The high court will hear an attempt to block a total ban on ivory trading this week, ahead of the imminent Brexit deadline and amid fears from conservationists that any change could revitalise elephant poaching.
Antique traders, who argue that sales of “cultural heritage” objects have no impact on the market for illegally-plundered tusks, are challenging the government over the 2018 Ivory Act which attracted cross-party support.
The legislation, which has yet to come into force, criminalises trade in all ivory artefacts with a few artistic exemptions. The prohibition was championed by the former environment secretary Michael Gove who pledged to introduce “one of the world’s toughest bans on ivory sales to protect elephants for future generations”.
At present antique items made before March 1947 can be sold with a government licence. The high court challenge partially depends on arguments that the ban breaches European law which still permits antique ivory trading. The case was consequently expedited so that it can be heard before the Brexit deadline of 31 October when the UK may leave the EU.
The claim has been brought in the name of a newly-formed company, Friends of Antique Cultural Treasures (FACT), but funds are being channelled via the British Antique Dealers’ Association (BADA). The dealers also allege that the ban undermines the European convention on human rights by interfering with individuals’ property rights.
BADA’s website states: “To suggest that the legal purchase and sale of genuine antiques is in some way ‘connected to the global illegal trade’ in modern poached ivory is not backed up by substantive facts.”
The organisation accepts sales of legal ivory can mask trade in poached tusks but insists that “specialists with the appropriate knowledge are able to judge whether an item was made in an earlier era”. BADA has therefore proposed “third-party verification for carvings or items comprising mainly ivory”.
Richard Pike, a partner at the law firm Constantine Cannon, who represents FACT, said: “The important thing is to make sure that objects are genuinely antique. BADA says there should be strict enforcement paid for by those who want to trade.
“That would provide assurance that something is of historic value. If you think of a 300-year-old netsuke [carved Japanese ornament] … it’s not going to encourage poaching in the modern world.”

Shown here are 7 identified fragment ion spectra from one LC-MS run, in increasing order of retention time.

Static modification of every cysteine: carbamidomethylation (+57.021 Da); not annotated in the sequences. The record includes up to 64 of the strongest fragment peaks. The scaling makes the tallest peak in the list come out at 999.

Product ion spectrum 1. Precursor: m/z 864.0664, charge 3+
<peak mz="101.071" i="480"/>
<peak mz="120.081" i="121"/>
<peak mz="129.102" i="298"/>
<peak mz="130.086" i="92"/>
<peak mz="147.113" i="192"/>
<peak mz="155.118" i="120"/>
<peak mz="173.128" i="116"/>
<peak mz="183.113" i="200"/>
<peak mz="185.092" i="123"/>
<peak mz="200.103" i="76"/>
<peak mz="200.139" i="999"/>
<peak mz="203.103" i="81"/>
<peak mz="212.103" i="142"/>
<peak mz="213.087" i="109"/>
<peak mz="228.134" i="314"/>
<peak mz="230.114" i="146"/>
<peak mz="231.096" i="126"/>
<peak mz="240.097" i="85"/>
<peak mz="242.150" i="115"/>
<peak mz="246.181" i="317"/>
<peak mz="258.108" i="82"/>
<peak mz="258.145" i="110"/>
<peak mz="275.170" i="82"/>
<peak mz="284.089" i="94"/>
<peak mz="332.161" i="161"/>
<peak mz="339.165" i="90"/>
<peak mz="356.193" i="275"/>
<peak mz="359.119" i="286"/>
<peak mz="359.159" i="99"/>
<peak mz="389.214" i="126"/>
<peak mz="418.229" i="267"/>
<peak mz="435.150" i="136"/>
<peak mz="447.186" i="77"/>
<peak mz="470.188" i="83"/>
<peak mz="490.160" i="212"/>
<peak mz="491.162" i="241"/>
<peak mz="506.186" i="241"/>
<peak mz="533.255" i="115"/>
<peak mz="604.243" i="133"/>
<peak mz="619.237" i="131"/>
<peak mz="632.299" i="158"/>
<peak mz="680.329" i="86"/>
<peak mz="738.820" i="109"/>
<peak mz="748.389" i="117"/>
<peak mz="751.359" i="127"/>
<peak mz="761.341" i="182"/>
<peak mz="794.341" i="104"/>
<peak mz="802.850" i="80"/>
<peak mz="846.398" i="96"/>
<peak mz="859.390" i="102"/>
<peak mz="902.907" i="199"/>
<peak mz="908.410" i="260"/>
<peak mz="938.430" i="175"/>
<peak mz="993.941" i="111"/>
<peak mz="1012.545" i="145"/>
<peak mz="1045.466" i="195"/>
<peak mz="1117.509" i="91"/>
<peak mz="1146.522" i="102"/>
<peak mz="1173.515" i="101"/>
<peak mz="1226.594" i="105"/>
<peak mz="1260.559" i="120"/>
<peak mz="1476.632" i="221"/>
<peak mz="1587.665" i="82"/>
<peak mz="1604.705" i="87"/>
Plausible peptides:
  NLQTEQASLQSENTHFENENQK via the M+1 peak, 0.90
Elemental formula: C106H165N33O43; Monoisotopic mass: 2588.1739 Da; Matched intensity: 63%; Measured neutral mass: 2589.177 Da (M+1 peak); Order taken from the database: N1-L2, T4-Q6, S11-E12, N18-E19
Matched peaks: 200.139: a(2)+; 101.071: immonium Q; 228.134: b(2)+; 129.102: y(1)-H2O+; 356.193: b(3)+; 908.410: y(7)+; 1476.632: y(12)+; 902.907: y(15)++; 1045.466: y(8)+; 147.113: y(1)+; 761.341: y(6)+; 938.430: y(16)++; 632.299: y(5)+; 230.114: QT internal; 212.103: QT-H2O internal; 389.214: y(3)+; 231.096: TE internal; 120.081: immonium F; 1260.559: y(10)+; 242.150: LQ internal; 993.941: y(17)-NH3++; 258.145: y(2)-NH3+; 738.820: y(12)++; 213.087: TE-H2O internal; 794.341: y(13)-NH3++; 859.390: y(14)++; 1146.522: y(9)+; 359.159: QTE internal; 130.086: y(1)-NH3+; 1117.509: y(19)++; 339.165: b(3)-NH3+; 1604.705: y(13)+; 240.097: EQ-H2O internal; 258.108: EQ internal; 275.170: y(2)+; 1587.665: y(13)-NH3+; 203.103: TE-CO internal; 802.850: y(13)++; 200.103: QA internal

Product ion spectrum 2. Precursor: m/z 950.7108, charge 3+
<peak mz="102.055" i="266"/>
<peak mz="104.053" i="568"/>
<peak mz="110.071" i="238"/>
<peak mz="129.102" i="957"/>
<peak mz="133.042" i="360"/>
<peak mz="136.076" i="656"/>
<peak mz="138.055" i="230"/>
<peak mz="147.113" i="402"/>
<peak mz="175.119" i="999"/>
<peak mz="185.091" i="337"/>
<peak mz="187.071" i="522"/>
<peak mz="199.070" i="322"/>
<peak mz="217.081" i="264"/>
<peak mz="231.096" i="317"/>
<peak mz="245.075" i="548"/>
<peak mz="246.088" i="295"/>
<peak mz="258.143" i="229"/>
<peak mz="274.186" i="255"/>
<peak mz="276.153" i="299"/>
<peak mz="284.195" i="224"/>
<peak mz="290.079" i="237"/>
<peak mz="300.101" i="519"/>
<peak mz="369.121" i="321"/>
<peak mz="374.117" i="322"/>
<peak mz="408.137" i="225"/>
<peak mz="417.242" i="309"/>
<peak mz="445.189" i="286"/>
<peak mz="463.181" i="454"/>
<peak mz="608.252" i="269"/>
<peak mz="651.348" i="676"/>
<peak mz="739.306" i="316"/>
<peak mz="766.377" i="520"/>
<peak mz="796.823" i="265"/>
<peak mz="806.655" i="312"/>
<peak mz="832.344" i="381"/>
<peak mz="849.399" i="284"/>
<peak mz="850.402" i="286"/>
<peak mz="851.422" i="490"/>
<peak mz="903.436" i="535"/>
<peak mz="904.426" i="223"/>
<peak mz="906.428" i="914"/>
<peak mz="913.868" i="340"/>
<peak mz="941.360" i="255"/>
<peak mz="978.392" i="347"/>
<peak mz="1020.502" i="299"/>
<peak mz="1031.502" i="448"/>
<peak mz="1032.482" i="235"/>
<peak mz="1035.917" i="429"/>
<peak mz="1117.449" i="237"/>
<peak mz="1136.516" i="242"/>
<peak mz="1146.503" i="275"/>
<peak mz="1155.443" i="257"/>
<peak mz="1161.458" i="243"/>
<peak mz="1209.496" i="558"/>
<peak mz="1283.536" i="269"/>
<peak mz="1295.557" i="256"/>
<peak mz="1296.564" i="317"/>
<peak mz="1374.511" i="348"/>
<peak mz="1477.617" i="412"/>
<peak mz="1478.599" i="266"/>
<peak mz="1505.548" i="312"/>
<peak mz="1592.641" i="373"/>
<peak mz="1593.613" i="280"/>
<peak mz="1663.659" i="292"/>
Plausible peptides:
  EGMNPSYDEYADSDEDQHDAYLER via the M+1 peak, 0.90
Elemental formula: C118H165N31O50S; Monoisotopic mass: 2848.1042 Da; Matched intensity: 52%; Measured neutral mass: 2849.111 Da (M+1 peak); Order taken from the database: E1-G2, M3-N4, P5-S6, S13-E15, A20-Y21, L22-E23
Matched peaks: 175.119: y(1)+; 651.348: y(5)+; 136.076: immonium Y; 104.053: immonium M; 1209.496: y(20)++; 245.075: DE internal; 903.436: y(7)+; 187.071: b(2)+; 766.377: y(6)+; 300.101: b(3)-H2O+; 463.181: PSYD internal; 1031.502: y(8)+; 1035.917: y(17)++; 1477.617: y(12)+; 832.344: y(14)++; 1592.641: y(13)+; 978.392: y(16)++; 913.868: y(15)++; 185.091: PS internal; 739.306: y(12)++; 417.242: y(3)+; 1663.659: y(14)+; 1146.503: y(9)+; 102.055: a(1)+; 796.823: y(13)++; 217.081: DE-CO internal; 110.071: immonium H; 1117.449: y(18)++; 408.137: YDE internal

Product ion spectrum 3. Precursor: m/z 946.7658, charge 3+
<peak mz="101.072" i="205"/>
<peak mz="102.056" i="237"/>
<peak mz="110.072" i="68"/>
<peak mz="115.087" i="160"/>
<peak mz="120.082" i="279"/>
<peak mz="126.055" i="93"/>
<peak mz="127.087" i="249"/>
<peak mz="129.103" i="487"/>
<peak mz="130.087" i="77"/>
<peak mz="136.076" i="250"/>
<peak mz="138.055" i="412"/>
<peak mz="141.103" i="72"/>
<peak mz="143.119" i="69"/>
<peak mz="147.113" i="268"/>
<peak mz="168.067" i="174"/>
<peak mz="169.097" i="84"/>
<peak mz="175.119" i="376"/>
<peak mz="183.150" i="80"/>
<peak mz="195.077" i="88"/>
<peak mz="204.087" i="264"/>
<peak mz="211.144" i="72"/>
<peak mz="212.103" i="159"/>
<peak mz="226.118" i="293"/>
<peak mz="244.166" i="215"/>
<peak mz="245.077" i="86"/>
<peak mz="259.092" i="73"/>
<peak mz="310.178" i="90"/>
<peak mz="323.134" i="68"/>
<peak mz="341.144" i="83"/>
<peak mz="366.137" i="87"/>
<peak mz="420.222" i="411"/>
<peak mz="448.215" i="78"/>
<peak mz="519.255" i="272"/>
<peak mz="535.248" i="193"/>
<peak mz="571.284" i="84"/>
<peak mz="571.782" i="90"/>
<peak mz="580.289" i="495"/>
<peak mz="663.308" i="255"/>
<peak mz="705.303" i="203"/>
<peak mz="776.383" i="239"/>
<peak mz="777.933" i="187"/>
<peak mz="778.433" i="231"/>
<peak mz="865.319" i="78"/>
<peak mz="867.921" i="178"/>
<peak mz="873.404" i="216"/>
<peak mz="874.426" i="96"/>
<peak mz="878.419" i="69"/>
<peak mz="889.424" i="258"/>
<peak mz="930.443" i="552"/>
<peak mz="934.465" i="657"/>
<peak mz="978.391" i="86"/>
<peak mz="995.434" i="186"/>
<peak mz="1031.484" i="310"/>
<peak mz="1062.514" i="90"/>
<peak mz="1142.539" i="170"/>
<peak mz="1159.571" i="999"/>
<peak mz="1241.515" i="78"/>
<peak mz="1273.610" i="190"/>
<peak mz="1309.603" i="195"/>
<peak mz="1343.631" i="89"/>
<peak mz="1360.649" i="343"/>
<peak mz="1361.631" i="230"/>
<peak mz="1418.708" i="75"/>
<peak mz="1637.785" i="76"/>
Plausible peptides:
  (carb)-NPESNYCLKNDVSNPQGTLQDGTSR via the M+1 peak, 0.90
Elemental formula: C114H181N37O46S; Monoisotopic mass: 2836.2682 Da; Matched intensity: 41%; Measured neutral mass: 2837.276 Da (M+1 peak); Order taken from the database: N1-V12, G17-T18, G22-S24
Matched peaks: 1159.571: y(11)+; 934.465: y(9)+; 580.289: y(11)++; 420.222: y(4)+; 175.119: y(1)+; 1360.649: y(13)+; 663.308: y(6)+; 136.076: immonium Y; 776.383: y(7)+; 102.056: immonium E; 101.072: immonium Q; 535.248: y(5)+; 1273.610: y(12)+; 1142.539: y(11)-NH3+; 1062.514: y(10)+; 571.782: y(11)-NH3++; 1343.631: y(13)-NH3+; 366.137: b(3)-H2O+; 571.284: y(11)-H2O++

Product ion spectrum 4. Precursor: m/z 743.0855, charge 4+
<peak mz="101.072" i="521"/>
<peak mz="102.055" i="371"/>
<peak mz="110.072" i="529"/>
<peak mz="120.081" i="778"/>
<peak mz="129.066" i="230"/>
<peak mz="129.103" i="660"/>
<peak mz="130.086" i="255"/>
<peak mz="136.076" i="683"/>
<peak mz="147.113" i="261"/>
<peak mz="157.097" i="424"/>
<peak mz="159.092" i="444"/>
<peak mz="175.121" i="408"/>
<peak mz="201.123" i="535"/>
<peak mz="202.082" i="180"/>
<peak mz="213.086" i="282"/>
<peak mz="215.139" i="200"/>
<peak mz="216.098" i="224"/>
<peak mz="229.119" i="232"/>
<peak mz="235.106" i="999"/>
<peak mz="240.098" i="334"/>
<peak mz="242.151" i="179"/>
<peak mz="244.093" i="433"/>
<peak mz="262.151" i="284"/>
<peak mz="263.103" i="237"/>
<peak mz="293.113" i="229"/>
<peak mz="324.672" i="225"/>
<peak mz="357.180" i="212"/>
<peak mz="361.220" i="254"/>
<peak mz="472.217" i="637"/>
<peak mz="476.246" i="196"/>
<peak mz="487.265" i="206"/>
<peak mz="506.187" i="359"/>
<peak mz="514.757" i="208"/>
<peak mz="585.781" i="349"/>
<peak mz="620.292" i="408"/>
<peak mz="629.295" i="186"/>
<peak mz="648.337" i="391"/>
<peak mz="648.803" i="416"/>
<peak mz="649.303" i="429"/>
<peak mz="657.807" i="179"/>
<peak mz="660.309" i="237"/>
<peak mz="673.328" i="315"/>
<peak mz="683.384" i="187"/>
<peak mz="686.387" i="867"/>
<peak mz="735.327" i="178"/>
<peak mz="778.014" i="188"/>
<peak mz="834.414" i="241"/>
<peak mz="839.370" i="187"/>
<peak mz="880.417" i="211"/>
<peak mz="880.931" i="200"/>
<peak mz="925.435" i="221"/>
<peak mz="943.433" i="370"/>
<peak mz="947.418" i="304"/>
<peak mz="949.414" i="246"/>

But conservationists and animal rights groups warn that the legal action will send the wrong international signal. Mary Rice, executive director of the Environmental Investigation Agency (EIA), said: “The ban now needs to be implemented. Ivory only represents 1% of the antique trade in the UK. The legal market for any ivory product provides a laundering mechanism for illegal ivory and that stimulates demand.
“The EU is now conducting its own consultation and they are looking at the UK Ivory Act as a benchmark. New Zealand, Australia and Singapore are in the process of closing down their markets. The UK has taken the lead against illegal wildlife crime.”
Andrew Brown, a lawyer who is working with EIA, said: “The legal trade is a cover for illegal trade. It’s relatively easy to disguise new ivory, for example by staining it in tea so it looks old.
“The UK supplies antique ivory to China and Hong Kong which have the largest illegal ivory markets. Dropping the ban would send the wrong message and hamper global efforts to fight poaching. This legal challenge has delayed the law being implemented. According to opinion polls, 85% of the public want the ivory ban brought in.”
A Department for Environment, Food and Rural Affairs spokesperson said: “We cannot comment on the judicial proceedings, but we continue to make preparations to implement the Ivory Act and put in place one of the toughest bans on ivory sales in the world. The elephant ivory trade should be a thing of the past and our ban will help the global effort to protect elephants for future generations.”
The five exemptions permitted under the Ivory Act 2018 are for museum sales, pre-1918 “high artistic” objects, items made before 1947 where the ivory content is less than 10%, musical instruments manufactured before 1975 where the content is less than 20%, and antique portrait miniatures backed in ivory.